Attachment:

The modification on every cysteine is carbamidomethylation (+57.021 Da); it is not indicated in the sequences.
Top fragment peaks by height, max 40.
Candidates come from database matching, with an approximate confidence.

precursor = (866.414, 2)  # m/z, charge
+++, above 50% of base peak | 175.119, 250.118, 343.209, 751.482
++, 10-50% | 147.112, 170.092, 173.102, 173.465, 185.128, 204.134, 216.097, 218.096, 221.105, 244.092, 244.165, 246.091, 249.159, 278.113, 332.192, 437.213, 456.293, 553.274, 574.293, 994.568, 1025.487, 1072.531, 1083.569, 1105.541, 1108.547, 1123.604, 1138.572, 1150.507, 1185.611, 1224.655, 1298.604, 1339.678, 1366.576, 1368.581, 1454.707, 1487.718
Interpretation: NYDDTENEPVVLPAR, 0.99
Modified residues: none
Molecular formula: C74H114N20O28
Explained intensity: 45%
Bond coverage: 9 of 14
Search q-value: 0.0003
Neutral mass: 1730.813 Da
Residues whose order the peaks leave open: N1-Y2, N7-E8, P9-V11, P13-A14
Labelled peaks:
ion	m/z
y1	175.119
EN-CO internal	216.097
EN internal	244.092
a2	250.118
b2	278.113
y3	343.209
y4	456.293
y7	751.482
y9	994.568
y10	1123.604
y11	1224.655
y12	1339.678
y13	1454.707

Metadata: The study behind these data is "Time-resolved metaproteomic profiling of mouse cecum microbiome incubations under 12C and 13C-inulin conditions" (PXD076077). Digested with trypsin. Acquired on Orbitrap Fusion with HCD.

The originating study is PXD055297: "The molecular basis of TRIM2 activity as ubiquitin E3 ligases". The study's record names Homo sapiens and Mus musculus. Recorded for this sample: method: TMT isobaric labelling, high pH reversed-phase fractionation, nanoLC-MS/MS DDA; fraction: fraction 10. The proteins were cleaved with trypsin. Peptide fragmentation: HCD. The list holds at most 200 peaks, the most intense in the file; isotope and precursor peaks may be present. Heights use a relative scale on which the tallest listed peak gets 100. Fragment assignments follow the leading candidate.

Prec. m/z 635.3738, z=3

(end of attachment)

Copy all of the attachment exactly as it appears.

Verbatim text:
The modification on every cysteine is carbamidomethylation (+57.021 Da); it is not indicated in the sequences.
Top fragment peaks by height, max 40.
Candidates come from database matching, with an approximate confidence.

precursor = (866.414, 2)  # m/z, charge
+++, above 50% of base peak | 175.119, 250.118, 343.209, 751.482
++, 10-50% | 147.112, 170.092, 173.102, 173.465, 185.128, 204.134, 216.097, 218.096, 221.105, 244.092, 244.165, 246.091, 249.159, 278.113, 332.192, 437.213, 456.293, 553.274, 574.293, 994.568, 1025.487, 1072.531, 1083.569, 1105.541, 1108.547, 1123.604, 1138.572, 1150.507, 1185.611, 1224.655, 1298.604, 1339.678, 1366.576, 1368.581, 1454.707, 1487.718
Interpretation: NYDDTENEPVVLPAR, 0.99
Modified residues: none
Molecular formula: C74H114N20O28
Explained intensity: 45%
Bond coverage: 9 of 14
Search q-value: 0.0003
Neutral mass: 1730.813 Da
Residues whose order the peaks leave open: N1-Y2, N7-E8, P9-V11, P13-A14
Labelled peaks:
ion	m/z
y1	175.119
EN-CO internal	216.097
EN internal	244.092
a2	250.118
b2	278.113
y3	343.209
y4	456.293
y7	751.482
y9	994.568
y10	1123.604
y11	1224.655
y12	1339.678
y13	1454.707

Metadata: The study behind these data is "Time-resolved metaproteomic profiling of mouse cecum microbiome incubations under 12C and 13C-inulin conditions" (PXD076077). Digested with trypsin. Acquired on Orbitrap Fusion with HCD.

The originating study is PXD055297: "The molecular basis of TRIM2 activity as ubiquitin E3 ligases". The study's record names Homo sapiens and Mus musculus. Recorded for this sample: method: TMT isobaric labelling, high pH reversed-phase fractionation, nanoLC-MS/MS DDA; fraction: fraction 10. The proteins were cleaved with trypsin. Peptide fragmentation: HCD. The list holds at most 200 peaks, the most intense in the file; isotope and precursor peaks may be present. Heights use a relative scale on which the tallest listed peak gets 100. Fragment assignments follow the leading candidate.

Prec. m/z 635.3738, z=3